If there is anything more terrifying and cryptic than the dark void of outer space above us, it’s the ocean. In the latest of cryptic discoveries, deep-ocean scientists have unearthed a new ecosystem filled with bizarre creatures, beneath an undersea volcano.
Researchers on board the nonprofit Schmidt Ocean Institute’s research vessel Falkor (too) in Panama plumbed the depths off Central America’s Pacific coast to study species ranging from symbiotic bacteria in deep-sea clams to the temperature limits of tiny copepod crustaceans. Using a deep-sea remotely operated vehicle (ROV), they were able to turn over sections of volcanic crust to reveal a new-to-science ecosystem swarming with worms, snails, and chemosynthetic bacteria that are seemingly thriving despite living in 25°C water.
It’s the first time scientists have found life underneath hydrothermal vents, which are hot volcanic springs found along the seabed. The team also found evidence that surface species like tubeworms can travel underneath from the surface using vent fluid, enabling them to expand their range. The discovery adds a new dimension to hydrothermal vents, showing that their habitats exist both above and below the seafloor. Scientists have spent the past 46 years studying hydrothermal vents and microbial life in the subsurface, but have never looked for animals under these volcanic hot springs.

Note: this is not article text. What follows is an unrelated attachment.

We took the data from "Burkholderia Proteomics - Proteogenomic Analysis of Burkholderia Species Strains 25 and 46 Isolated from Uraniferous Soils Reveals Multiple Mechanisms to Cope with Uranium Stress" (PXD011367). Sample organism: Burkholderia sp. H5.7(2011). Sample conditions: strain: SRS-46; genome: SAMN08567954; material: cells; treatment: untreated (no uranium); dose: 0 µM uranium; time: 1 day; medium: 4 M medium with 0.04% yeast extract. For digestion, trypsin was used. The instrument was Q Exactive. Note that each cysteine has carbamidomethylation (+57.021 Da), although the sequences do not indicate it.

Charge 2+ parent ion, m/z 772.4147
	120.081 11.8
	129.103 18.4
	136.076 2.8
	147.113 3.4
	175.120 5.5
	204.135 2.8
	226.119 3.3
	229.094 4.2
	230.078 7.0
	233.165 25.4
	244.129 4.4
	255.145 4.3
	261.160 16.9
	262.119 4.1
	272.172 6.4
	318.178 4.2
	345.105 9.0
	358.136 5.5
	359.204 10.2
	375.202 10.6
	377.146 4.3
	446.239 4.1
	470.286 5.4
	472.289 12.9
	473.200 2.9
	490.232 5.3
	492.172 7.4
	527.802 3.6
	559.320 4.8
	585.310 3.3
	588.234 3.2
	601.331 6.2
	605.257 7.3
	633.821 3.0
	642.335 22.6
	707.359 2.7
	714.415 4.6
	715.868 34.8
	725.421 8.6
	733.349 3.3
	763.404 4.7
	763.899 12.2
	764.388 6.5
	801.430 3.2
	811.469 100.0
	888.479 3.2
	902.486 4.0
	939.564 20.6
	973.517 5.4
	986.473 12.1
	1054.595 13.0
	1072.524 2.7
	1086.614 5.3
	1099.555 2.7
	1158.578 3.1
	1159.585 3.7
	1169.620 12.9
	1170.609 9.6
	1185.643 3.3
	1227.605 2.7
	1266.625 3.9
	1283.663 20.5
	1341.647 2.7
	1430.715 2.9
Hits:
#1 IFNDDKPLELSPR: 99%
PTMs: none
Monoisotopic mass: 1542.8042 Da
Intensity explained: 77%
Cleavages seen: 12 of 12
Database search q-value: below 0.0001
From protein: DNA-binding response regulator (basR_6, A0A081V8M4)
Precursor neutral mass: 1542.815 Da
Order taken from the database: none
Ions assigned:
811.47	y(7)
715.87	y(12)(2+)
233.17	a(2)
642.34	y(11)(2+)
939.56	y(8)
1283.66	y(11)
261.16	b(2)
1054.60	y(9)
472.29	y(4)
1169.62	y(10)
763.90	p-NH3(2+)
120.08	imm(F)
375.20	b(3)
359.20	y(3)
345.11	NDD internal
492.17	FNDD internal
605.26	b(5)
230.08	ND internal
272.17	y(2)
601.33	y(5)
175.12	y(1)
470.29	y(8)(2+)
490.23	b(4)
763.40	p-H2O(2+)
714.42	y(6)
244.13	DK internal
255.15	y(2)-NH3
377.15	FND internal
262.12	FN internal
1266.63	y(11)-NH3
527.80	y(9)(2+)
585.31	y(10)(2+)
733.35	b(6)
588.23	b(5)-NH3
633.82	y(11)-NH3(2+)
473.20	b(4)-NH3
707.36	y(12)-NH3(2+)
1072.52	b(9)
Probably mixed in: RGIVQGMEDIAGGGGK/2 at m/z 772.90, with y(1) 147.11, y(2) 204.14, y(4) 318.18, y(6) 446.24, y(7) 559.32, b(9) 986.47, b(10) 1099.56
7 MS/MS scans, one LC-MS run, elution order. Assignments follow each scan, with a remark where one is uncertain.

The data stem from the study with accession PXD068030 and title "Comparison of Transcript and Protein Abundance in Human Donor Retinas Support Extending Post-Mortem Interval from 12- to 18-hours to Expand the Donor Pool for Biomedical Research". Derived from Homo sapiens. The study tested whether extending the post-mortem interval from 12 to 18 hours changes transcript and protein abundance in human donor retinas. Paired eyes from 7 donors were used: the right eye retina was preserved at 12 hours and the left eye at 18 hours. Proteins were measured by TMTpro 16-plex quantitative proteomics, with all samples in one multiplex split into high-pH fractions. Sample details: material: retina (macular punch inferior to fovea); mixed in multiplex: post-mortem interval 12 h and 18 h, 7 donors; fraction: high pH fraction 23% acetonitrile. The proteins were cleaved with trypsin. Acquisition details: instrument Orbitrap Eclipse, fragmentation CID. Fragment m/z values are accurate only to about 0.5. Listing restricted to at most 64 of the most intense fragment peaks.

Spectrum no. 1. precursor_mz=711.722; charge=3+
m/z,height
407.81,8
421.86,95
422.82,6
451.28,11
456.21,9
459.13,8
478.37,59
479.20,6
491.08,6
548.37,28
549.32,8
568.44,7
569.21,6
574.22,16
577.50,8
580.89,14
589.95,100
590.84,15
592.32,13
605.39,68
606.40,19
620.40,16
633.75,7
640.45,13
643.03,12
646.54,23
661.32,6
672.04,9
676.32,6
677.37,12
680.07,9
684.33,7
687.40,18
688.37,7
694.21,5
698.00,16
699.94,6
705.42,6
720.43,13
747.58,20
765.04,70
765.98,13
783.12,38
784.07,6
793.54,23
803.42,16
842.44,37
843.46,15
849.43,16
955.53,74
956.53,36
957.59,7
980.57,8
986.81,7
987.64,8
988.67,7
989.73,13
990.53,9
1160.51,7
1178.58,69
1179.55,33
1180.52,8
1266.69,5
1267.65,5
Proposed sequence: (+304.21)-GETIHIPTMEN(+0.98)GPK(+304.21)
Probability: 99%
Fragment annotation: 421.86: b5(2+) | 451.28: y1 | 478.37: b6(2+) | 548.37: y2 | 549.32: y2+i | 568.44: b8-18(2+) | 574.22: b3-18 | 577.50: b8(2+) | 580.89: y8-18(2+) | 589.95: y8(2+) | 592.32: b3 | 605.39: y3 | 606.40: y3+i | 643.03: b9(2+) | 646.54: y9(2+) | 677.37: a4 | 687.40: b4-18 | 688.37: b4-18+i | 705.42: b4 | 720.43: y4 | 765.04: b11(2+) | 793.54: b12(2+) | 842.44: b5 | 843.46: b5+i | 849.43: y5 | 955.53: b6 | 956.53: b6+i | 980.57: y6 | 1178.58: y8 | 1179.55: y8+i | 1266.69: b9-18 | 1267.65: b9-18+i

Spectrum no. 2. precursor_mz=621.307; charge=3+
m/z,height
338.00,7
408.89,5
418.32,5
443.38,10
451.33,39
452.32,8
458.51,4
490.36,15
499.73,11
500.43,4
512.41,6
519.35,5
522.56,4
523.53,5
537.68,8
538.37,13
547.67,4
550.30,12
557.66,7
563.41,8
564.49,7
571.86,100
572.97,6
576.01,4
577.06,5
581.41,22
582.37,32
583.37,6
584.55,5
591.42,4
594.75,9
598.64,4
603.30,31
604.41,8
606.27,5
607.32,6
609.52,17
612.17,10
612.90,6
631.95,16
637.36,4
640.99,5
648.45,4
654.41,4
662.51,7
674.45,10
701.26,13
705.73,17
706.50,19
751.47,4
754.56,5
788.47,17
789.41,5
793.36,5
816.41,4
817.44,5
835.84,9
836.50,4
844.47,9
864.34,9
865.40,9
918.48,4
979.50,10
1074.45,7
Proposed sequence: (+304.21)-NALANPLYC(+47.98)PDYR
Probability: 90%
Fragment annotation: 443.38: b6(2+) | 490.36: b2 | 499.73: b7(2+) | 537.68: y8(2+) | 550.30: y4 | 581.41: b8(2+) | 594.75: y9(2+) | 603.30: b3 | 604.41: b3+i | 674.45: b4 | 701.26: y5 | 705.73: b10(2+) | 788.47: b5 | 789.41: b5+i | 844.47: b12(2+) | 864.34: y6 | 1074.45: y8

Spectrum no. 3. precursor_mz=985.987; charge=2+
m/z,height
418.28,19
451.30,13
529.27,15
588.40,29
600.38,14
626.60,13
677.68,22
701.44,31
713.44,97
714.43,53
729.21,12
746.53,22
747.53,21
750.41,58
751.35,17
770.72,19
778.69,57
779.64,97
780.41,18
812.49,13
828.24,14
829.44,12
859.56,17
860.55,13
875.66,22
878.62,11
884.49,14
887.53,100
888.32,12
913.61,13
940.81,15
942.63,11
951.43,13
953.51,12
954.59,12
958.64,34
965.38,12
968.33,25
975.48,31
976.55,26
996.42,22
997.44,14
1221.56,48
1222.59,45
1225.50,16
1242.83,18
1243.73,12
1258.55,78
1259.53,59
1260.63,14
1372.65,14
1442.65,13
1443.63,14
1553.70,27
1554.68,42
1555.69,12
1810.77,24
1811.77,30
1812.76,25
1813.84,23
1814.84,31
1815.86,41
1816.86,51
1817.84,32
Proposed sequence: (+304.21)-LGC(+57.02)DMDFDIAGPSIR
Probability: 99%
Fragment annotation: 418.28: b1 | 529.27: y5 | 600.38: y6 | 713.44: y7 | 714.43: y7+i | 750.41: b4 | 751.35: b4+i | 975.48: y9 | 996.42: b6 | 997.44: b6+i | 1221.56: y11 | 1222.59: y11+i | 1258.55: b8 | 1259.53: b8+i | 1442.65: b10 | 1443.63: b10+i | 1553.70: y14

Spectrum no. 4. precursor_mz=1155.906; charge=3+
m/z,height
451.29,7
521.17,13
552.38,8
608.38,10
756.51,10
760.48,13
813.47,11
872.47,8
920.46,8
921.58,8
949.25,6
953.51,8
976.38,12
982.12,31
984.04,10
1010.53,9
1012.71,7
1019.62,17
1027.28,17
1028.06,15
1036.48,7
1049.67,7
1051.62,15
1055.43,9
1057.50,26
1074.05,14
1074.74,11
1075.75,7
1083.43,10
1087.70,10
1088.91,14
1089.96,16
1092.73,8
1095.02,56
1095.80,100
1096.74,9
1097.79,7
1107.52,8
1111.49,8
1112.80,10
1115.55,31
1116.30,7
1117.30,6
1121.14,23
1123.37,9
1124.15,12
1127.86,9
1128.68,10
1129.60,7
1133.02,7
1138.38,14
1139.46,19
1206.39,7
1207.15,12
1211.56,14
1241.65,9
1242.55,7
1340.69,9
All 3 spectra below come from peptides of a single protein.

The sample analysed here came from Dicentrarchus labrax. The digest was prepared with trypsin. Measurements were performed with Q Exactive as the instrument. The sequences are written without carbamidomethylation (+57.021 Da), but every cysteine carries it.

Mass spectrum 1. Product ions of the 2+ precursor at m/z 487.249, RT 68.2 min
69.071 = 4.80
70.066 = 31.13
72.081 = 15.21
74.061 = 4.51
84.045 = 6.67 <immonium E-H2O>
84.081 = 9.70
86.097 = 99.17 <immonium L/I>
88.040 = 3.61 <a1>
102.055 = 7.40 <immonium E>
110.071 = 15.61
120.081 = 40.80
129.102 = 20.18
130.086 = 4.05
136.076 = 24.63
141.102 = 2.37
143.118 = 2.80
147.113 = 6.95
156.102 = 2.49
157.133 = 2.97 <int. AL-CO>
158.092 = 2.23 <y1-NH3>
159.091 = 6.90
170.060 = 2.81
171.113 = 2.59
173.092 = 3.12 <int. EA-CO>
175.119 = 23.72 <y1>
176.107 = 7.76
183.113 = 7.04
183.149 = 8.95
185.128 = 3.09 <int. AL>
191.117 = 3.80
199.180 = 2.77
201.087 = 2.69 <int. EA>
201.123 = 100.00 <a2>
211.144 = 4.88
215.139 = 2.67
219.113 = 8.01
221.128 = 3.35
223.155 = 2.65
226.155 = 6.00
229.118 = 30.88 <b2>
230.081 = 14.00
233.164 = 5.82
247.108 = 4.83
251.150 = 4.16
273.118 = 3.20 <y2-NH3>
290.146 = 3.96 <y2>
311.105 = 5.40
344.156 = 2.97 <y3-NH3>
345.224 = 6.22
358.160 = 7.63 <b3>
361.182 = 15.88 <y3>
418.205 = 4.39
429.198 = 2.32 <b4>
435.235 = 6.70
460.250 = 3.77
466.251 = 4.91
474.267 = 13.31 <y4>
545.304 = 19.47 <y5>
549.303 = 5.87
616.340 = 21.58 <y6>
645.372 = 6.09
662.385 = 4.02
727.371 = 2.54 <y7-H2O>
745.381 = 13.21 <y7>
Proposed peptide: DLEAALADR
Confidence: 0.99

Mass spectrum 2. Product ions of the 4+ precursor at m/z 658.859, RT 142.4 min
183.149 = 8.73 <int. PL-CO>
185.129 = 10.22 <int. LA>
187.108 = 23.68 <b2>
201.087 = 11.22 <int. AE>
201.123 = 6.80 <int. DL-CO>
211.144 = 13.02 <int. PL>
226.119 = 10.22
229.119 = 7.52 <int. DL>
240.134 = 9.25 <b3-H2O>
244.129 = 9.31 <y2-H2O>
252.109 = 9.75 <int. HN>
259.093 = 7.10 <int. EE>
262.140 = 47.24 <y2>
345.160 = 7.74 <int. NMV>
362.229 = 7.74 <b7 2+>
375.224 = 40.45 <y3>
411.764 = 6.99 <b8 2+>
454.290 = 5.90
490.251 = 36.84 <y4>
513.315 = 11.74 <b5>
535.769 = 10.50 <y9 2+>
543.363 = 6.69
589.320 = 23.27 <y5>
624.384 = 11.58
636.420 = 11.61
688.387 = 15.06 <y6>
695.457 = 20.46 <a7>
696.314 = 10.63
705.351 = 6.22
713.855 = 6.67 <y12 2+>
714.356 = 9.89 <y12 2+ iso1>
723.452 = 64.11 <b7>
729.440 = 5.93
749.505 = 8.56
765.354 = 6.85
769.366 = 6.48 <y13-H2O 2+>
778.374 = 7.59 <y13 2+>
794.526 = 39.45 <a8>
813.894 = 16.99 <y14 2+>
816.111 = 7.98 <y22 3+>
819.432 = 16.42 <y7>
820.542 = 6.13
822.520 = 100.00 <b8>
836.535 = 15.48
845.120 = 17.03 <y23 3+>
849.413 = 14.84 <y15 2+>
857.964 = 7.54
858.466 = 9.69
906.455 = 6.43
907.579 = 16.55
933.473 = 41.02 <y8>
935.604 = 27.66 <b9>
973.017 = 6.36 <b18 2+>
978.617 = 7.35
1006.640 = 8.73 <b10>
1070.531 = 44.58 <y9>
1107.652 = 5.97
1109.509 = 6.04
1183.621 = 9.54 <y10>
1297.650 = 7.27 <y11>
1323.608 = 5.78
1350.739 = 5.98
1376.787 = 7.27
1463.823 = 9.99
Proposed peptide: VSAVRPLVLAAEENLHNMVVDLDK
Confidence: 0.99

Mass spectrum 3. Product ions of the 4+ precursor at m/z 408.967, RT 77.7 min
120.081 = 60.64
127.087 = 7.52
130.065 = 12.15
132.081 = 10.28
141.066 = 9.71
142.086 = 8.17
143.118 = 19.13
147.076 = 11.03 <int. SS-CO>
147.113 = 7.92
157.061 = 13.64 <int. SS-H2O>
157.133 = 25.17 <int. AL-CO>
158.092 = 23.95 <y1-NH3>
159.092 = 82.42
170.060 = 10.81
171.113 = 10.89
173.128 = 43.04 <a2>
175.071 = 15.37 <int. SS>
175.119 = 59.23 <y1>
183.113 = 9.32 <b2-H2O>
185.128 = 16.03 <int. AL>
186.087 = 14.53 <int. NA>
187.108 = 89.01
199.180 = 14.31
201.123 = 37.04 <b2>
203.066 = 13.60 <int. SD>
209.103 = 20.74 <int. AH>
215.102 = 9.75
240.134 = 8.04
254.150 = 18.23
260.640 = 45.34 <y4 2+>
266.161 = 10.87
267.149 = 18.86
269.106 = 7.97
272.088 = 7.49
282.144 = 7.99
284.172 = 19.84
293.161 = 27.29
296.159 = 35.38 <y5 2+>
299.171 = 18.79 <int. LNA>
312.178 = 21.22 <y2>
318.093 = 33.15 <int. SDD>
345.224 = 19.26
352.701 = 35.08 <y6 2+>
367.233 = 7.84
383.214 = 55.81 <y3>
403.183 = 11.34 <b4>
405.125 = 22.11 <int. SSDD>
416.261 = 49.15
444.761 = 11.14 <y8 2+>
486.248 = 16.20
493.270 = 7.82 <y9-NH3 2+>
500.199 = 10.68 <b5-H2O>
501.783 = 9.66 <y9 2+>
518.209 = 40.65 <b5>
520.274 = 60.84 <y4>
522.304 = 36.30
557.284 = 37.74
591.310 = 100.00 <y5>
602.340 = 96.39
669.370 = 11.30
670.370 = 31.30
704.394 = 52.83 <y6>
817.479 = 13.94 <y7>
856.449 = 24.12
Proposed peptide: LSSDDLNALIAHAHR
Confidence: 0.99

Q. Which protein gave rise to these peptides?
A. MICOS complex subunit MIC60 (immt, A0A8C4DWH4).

“Our understanding of animal life at deep-sea hydrothermal vents has greatly expanded with this discovery, ” expedition lead Dr Monika Bright of the University of Vienna said in a statement. “Two dynamic vent habitats exist. Vent animals above and below the surface thrive together in unison, depending on vent fluid from below and oxygen in the seawater from above,” she said.
This discovery has only confirmed what scientists have been saying for a long time – that the deep sea is unpredictable. More than 80 per cent of the ocean remains unexplored to this day – we’ve actually mapped a far greater percentage of the surfaces of the Moon and the planet Mars than we’ve of our own ocean floor. This expedition has reinforced an urgency to explore more of the ocean, especially as deep-sea mining for the metals needed to supply the green battery revolution becomes more popular. Many argue that deep-sea mining is extremely harmful because we don’t exactly know how many unexplored and fragile ecosystems and habitats we might be destroying in the process.